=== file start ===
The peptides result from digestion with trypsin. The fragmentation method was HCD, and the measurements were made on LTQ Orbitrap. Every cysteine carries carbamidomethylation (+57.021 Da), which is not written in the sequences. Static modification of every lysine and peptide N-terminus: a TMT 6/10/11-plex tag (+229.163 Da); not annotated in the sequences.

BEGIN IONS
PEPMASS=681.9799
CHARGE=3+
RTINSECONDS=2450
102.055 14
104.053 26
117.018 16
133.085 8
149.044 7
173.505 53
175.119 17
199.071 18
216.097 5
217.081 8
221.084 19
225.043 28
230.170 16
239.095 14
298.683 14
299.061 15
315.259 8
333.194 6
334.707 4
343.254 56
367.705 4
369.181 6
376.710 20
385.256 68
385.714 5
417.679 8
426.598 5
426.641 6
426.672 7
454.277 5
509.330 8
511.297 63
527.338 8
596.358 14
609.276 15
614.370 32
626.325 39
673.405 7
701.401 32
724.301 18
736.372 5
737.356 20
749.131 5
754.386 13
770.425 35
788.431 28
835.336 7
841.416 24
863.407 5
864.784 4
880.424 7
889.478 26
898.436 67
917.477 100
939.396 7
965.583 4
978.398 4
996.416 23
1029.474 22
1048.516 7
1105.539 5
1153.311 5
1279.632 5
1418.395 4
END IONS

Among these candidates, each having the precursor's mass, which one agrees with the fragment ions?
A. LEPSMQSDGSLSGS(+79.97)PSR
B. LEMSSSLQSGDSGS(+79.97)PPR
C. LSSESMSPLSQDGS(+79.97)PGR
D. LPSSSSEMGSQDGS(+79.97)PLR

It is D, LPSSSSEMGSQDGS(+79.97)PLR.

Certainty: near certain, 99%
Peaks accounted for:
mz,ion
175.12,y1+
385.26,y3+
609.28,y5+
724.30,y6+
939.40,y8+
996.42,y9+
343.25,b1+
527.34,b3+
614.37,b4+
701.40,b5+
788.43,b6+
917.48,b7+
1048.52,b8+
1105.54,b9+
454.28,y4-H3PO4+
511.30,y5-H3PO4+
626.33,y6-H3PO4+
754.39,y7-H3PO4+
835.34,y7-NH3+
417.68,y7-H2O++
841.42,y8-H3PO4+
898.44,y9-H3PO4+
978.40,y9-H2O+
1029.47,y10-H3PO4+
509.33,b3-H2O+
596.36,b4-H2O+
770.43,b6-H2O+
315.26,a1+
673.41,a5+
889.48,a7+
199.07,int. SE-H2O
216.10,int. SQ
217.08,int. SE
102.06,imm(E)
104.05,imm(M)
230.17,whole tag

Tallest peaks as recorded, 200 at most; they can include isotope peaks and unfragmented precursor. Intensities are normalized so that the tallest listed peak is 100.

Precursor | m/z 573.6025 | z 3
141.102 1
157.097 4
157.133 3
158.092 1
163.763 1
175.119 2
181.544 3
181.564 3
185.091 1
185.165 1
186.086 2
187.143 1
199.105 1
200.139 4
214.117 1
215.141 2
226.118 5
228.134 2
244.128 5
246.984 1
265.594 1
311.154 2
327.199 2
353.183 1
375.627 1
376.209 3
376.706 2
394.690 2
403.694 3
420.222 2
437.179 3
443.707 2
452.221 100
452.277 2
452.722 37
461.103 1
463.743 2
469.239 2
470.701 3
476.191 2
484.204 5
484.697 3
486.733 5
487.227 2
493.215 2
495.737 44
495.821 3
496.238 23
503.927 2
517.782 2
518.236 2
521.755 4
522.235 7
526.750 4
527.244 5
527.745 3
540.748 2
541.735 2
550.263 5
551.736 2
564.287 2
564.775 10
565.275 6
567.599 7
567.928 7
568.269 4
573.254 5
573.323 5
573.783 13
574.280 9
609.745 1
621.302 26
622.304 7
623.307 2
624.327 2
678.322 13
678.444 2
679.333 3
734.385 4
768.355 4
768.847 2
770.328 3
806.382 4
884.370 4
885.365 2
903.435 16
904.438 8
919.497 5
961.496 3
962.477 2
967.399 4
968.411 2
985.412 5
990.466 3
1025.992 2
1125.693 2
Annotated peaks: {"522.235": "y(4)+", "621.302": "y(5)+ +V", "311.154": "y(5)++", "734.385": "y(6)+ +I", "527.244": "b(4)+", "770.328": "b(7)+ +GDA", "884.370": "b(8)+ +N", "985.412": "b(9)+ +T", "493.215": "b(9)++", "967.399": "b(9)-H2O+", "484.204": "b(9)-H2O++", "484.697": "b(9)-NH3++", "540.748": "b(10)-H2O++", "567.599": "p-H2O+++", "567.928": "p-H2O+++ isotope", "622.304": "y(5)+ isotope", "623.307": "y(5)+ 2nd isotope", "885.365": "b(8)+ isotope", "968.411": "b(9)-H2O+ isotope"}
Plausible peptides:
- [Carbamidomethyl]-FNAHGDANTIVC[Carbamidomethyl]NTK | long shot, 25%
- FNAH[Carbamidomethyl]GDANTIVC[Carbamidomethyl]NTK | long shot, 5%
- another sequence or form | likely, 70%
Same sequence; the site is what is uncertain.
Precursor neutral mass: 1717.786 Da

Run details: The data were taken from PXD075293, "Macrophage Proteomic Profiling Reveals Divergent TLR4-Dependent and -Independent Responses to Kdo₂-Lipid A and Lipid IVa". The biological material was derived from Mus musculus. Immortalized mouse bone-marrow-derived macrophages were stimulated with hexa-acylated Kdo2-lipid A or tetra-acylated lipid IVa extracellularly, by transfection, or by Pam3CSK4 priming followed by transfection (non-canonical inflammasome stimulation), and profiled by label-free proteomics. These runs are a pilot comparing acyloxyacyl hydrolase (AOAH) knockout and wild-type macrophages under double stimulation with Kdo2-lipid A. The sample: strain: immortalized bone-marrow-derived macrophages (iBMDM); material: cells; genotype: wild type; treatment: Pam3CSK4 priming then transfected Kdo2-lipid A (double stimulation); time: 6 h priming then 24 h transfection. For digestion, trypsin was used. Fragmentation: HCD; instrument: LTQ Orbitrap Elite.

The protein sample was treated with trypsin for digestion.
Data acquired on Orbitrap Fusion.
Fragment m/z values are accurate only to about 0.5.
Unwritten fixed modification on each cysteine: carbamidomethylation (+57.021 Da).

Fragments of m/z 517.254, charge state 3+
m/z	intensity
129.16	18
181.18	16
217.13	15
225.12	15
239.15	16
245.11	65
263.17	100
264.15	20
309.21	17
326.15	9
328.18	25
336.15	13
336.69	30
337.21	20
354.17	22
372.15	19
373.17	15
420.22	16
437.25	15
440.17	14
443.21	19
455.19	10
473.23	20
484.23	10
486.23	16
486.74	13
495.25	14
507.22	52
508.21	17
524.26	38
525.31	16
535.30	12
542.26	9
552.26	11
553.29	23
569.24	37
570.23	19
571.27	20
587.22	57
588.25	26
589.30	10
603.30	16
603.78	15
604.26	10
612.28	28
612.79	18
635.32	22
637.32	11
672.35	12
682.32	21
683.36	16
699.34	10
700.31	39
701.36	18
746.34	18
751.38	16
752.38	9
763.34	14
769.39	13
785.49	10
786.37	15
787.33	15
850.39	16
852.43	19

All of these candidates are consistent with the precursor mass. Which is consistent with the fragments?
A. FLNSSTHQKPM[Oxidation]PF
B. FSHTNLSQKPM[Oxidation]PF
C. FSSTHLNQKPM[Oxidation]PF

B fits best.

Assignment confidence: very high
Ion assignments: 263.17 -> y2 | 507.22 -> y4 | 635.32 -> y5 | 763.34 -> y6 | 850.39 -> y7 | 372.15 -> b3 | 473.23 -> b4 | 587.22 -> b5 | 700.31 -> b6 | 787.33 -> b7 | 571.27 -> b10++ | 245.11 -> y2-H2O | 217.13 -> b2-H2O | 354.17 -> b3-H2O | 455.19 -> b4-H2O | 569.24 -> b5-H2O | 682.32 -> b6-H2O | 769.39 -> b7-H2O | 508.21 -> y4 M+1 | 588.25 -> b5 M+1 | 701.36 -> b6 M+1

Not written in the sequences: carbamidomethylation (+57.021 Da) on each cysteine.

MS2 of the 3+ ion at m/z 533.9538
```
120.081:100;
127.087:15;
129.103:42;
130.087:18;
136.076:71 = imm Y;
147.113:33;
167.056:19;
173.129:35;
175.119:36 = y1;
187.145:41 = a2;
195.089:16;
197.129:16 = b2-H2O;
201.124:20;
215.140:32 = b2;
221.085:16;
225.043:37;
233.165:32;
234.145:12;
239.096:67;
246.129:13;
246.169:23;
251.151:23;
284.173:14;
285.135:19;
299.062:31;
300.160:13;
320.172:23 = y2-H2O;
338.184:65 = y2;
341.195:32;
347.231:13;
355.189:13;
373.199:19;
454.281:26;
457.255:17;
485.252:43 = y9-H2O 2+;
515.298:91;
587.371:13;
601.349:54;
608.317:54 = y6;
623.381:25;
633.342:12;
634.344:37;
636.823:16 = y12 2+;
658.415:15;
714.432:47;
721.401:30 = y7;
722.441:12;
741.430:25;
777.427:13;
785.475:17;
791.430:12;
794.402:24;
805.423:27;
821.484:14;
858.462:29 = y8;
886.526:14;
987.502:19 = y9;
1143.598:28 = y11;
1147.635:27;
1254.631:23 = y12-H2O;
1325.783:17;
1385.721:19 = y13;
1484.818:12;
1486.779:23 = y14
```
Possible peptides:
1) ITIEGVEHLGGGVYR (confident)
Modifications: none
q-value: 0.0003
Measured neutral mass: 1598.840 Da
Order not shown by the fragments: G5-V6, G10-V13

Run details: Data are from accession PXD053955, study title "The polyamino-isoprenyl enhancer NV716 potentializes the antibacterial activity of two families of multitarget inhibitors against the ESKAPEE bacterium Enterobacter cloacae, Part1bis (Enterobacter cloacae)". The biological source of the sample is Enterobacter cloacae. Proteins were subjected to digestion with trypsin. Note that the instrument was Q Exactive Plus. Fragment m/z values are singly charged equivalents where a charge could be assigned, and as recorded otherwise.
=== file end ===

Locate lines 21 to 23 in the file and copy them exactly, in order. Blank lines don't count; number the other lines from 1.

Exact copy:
299.061 15
315.259 8
333.194 6